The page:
Through the town to the quay
Short and central, Rue Toulouse links the military heights and the commercial waterfront. Imagine it at year’s end, with the last ships awaiting a fair wind for France. The governor's last dispatches are carried down Rue Toulouse to the port as the sailors make their farewells in the town.
Here, as you turn back into the streets of Louisbourg, is an opportunity to gather together the building styles of this French colonial town of the early 1700s. In timberframe or stonemasonry, the lines would have been familiar to a visitor from Saint-Malo or La Rochelle, for many of the designs are characteristically French. To find local adaptations, look for the pervasive use of wood, particularly in the piquet buildings of vertical logs, also in the shingling and board siding of more substantial homes.
Even where the forms are most traditional, homeowners adapted their buildings to local conditions. Plank siding kept out the ceaseless wind, and some homes had interior and exterior shutters to seal and secure their many-paned windows. Looking over the rooftops, note the many dormer windows that suggest how crowded households used every available inch of space.
De la Plagne Property
Pierre-Paul d’Espiet de la Plagne and his wife Marie-Charlotte Delort owned the house on the corner in the 1740s. Pierre-Paul was the son and nephew of garrison officers and both his brothers had served here with him. His kinship ties extended throughout the colonial elite, and he received choice postings around the colony. De la Plagne sometimes used his troops as servants in his home, and a young soldier called La Fleur later used the knowledge he had gained working in this house. On a dark night in 1740 he scaled the fence, forced a window and robbed his captain of a few coins. It was not a planned theft — swift discovery and conviction saw the soldier branded and whipped through the streets.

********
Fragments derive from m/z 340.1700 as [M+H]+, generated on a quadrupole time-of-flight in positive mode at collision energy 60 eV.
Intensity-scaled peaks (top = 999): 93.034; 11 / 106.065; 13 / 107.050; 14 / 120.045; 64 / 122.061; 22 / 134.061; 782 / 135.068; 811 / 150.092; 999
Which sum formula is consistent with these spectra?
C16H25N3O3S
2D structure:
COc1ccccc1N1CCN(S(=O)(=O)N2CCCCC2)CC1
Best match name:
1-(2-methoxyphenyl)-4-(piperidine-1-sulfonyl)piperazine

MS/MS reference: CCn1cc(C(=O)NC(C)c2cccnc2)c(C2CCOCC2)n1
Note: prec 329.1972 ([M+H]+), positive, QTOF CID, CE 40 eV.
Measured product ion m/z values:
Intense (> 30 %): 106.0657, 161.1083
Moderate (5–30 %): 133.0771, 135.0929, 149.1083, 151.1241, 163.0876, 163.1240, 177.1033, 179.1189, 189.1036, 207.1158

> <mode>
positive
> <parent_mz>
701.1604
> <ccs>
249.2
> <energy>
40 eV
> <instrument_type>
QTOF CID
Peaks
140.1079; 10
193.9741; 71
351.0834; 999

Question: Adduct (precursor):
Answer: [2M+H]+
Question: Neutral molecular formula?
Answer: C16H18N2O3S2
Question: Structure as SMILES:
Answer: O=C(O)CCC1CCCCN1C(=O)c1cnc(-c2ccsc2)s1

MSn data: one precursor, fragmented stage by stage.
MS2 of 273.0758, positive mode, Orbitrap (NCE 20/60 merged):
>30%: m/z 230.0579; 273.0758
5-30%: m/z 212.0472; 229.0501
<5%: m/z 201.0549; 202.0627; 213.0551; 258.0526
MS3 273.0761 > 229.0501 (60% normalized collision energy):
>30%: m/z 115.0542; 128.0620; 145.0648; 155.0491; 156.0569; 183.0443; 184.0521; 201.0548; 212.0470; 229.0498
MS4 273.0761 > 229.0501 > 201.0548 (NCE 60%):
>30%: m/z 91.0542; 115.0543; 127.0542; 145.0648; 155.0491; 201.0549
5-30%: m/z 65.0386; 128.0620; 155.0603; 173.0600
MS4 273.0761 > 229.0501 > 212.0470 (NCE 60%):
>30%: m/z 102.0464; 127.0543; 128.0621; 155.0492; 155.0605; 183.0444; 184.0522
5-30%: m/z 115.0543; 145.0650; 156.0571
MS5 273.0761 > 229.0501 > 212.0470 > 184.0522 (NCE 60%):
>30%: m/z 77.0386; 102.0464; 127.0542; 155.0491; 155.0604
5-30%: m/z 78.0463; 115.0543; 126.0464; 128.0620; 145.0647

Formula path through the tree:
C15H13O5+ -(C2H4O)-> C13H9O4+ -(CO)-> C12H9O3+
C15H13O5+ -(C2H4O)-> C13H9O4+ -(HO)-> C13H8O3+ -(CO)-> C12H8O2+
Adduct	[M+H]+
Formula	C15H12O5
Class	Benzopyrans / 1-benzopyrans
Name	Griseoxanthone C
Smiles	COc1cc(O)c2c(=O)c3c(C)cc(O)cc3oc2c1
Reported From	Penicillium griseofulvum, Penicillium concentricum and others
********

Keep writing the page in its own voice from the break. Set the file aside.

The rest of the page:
The house has a timber frame beneath its siding — only the adjoining storehouse is masonry. There are two chimneys. In houses that were often partitioned into many small rooms, fireplaces meant heat. As you explore the furnished homes of Louisbourg the location of the fireplaces can hint to you about the comfort of each room.
After the first siege of Louisbourg, de la Plagne retired to his estates in southwestern France.
|On the map||Building name|
|1||Desroches House (Wheelchair accessible)|
|5||Embrasures at Lartigue|
|6||Lartigue House (Wheelchair accessible)|
|9||King's Bakery Food service|
|10||Duhaget House (Wheelchair accessible)
Garrison and Fortifications Exhibit
|11||De la Perelle House (Wheelchair accessible)
Congrégation de Notre-Dame Exhibit
|12||De la Perelle Storehouse|
|14||Laundry and Stables|
|17||De Gannes House (Wheelchair accessible)|
|On the map||Building name|
|21||King's Bastion Barracks
Reconstruction, Tools of War, and Archeological Typography Exhibits
|22||McLennan Centre (Wheelchair accessible) (Wifi available)
Virtual Reality Experience
|23||De la Plagne (Wheelchair accessible) (Information)|
|24||De la Vallière House
Mi'kmaw Interpretive Centre
|25||De la Vallière Storehouse|
|26||De la Vallière Storehouse II|
|-||Fizel and Loppinot Properties|
Building Techniques Exhibit
|28||Benoist House (Wheelchair accessible) (Gift shop)|
|29||L'Épée Royale Café (Wheelchair accessible) Food service|
|31||Hôtel de la Marine (Wheelchair accessible) Food service|
|32||Grandchamp House (Wheelchair accessible) Food service|
|33||Grandchamp Inn (Wheelchair accessible) Food service|
|34||Ordonnateur's Residence (Wheelchair accessible)
Recollecting Lives Exhibit & Harbour Gallery
|37||Marie Marguerite Rose plaque|
|-||Eastward along the Quay|